Now consider the following example:

To this, let’s insert some test data, as shown below:

To learn more about this, you can check out its description in the PipelineDB’s official documentation.

Filtered-Space Saving (FSS) Top-K

In PipelineDB, Filtered-Space Saving (FSS) Top-K is implemented in .

FSS Top-K is used to find the top-k elements in data streams. Our implementation that we show here is based on this paper.

In an actual environment, for example, where there may be computing top-10 elements in the last 5 minutes, FSS Top-K can efficiently save time and memory space. The following shows, more particularly, how FSS Top-K is used in PipelineDB:

Now, into this, insert some test data, as shown below:

Now, insert six data records, and query , as done below:

After this, five records are found when is used. In each record, the value is . The inserted value is missing. However, the output of contains all the values, and this output is the number of each element.

Now, insert a record again, as shown below:

Two records contain the value . Now, insert the value .

The value appears and takes the place of .

If you’d like to learn more, check out the description provided in PipelineDB’s official documentation.


In PipelineDB, HyperLogLog (HLL) is implemented in .

In most practical applications, HyperLogLog (HLL) is used to solve the count (distinct) problem, but in PipelineDB, it is also used to store the count (distinct) data.

Consider this example:

The physical storage format of the count (distinct) field corresponding to the created is HLL. In the query process, the parser parses this field into the following function:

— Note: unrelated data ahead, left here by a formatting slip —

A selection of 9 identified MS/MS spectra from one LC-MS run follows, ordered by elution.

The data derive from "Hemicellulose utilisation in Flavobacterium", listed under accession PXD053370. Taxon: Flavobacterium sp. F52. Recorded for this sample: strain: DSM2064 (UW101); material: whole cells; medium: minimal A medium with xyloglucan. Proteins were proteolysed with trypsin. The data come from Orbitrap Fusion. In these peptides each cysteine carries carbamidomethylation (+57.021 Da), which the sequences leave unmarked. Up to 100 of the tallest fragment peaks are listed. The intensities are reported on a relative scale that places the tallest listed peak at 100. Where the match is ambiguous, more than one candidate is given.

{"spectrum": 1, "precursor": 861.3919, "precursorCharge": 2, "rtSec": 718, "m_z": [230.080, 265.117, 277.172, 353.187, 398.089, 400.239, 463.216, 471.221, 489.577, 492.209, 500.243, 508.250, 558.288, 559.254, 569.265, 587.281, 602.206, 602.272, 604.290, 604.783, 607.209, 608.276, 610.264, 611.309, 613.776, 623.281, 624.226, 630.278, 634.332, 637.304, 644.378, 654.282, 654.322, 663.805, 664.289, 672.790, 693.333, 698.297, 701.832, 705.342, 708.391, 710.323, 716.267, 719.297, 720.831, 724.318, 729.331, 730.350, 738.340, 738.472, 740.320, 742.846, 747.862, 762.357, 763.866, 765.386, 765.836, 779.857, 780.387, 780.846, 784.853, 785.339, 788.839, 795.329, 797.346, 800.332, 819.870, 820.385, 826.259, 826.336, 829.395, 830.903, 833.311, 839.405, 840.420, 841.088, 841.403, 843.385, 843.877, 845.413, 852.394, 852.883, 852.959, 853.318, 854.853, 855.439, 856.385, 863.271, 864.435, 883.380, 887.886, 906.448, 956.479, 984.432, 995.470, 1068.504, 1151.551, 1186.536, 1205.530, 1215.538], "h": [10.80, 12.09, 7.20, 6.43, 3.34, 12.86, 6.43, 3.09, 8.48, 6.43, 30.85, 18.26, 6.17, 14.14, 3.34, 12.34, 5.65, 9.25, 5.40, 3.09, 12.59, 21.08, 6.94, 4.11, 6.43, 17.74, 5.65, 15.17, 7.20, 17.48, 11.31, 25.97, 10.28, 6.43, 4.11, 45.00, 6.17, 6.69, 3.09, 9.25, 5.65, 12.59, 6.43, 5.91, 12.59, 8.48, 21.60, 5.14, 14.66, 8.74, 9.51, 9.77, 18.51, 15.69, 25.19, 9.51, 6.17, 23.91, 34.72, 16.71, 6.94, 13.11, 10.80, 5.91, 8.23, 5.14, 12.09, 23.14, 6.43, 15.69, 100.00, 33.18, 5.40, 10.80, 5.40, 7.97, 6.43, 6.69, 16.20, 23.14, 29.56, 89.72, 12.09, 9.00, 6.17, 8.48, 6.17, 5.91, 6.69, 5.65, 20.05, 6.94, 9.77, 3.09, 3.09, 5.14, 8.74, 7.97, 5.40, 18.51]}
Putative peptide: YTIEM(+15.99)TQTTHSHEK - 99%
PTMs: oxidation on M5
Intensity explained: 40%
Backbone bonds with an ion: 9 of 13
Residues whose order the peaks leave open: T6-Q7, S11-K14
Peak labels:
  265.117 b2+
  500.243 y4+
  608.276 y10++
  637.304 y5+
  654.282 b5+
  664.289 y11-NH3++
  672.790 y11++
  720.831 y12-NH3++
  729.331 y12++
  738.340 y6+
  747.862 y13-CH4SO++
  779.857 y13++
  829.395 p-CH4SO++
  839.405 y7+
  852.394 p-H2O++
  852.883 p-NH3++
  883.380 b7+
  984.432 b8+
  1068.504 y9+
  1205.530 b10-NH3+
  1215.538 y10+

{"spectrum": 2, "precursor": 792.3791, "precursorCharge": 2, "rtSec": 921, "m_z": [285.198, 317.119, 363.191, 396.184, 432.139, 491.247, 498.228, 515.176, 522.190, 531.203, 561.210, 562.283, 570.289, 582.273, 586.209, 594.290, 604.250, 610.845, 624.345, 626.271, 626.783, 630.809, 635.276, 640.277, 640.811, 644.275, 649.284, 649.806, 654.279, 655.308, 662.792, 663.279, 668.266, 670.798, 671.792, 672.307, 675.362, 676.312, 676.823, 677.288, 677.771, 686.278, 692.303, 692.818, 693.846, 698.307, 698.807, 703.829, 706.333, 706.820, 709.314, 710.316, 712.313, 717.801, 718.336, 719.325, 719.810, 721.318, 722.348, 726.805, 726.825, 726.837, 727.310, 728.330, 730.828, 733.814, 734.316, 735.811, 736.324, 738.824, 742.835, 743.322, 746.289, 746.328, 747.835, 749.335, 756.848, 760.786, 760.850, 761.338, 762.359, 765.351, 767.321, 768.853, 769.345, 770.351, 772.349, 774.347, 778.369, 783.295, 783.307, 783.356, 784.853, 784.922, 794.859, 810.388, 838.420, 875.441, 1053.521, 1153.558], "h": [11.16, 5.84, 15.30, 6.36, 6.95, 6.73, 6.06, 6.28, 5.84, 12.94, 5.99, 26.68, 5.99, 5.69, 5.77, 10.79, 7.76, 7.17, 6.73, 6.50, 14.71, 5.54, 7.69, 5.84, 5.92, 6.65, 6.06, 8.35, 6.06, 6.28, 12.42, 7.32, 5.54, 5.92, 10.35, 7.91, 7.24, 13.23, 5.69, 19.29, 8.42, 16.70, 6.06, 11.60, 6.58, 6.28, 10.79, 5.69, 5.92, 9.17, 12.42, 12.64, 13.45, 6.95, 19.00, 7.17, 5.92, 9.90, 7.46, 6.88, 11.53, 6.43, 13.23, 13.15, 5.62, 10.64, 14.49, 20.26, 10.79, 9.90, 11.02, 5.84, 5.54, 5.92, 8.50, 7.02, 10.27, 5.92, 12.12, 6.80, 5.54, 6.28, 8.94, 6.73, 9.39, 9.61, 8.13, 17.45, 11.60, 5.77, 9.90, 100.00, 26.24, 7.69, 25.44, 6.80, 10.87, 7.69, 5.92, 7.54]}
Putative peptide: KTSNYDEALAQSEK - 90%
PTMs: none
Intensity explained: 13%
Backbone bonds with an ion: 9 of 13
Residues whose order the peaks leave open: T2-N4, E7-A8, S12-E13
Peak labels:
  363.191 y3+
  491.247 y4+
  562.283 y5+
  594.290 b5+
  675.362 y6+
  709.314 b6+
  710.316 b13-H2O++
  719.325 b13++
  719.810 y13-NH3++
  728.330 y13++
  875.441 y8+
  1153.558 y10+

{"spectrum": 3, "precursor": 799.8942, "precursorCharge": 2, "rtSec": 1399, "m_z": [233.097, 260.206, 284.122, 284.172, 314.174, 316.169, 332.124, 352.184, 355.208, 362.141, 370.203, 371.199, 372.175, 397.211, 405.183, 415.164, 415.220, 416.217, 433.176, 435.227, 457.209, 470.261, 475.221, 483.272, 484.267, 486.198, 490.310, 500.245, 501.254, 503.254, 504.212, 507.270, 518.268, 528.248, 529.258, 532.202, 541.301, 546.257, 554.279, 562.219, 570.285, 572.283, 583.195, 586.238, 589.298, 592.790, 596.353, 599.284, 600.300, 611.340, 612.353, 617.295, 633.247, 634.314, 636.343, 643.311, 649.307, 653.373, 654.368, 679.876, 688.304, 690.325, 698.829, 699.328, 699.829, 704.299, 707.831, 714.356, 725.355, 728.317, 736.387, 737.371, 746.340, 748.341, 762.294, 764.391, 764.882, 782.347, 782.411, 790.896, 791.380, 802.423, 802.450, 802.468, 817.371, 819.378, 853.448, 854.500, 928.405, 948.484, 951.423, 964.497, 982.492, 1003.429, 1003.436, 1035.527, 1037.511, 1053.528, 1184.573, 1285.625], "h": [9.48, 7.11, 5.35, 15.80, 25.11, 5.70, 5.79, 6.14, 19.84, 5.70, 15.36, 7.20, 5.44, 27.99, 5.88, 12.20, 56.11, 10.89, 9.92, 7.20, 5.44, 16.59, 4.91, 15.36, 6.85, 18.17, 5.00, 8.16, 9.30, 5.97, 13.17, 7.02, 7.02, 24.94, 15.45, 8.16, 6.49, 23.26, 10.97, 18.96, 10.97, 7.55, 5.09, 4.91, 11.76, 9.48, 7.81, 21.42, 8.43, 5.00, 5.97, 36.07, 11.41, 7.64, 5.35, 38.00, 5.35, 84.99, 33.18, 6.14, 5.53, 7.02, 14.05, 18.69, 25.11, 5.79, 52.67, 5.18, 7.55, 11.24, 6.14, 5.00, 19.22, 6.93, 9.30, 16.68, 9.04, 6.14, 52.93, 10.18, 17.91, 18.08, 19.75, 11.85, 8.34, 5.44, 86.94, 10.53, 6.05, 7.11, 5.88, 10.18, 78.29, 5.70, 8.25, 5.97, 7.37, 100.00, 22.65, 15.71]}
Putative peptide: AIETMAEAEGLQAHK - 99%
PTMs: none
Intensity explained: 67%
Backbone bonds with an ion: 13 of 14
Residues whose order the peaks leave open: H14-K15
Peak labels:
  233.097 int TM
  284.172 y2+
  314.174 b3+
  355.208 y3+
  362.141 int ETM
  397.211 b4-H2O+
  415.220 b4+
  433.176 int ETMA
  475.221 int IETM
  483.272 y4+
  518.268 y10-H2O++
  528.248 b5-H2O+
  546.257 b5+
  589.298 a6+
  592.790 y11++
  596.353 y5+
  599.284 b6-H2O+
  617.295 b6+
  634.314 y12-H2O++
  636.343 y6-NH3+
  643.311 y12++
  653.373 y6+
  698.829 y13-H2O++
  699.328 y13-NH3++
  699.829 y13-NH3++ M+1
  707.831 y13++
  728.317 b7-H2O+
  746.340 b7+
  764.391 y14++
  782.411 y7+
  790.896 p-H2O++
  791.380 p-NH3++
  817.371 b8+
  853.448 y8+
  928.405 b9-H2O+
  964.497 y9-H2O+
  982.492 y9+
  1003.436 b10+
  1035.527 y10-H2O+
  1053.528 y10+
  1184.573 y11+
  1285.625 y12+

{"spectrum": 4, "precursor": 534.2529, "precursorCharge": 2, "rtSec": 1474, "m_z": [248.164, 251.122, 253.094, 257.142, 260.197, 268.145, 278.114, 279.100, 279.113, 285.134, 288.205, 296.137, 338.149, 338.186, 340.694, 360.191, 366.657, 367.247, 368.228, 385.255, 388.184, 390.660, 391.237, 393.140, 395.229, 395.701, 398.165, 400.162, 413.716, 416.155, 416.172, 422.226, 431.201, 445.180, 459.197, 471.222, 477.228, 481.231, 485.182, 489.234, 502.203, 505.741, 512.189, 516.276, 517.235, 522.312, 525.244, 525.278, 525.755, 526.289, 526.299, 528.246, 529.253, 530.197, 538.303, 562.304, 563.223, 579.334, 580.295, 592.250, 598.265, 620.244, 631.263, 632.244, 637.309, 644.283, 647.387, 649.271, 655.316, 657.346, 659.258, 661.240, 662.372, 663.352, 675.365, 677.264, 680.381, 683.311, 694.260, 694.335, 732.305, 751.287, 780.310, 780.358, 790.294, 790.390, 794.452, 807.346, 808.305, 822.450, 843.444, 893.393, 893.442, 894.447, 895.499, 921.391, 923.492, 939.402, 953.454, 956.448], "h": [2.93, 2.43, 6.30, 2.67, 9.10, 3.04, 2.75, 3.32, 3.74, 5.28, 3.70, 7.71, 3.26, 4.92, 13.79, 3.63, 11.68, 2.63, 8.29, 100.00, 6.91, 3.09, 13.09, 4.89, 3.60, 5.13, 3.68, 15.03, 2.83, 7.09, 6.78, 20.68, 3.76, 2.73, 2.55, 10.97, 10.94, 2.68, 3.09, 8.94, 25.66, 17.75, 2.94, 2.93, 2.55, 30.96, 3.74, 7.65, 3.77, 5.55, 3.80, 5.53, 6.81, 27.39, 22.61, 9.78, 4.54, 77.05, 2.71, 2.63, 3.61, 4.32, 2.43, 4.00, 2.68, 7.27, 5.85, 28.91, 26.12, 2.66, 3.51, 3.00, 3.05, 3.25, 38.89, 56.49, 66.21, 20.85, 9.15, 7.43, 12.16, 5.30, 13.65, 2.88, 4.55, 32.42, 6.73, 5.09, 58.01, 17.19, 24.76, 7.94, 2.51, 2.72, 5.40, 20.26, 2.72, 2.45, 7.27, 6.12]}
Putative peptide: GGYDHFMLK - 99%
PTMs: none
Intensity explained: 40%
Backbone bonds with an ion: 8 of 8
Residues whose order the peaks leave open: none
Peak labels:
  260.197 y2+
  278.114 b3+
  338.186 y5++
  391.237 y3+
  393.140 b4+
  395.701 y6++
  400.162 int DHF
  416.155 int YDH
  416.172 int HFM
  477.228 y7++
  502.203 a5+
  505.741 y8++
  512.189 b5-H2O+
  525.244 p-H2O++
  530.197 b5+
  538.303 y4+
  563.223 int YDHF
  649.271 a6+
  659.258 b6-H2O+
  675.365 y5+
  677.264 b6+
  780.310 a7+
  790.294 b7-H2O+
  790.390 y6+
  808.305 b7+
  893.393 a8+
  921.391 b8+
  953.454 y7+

The following shows the execution plan:

Here’s an example:

Regardless of the number of insert operations, the result is count (distinct).

In PipelineDB versions earlier than 0.9.7, this has a rather mediocre efficiency with scan operations sometimes negatively affect performance. In PipelineDB 0.9.7, however, this function has been improved significantly, mitigating these issues. To learn more about the releases and versions of PipelineDB, check out this page. This issue is also discussed at detail in this article, too.


Last, there’s T-Digest. In PipelineDB, T-Digest is implemented in .

As discussed above, T-Digest is mainly used for estimation and calculation based on percentiles and medians. It is similar to the built-in function percentile_cont in the database. This function is seldom used.

The following briefly introduces how to use T-Digest in PipelineDB.

First, consider the following example:

Now, in it, insert data as follows:

For it, the median of is , and the median of is .

If you’re interested in learning more about T-Digest, I recommend that you check out its official description in the PipelineDB documentation. In it, you’ll learn how to use probabilistic data structures and algorithms.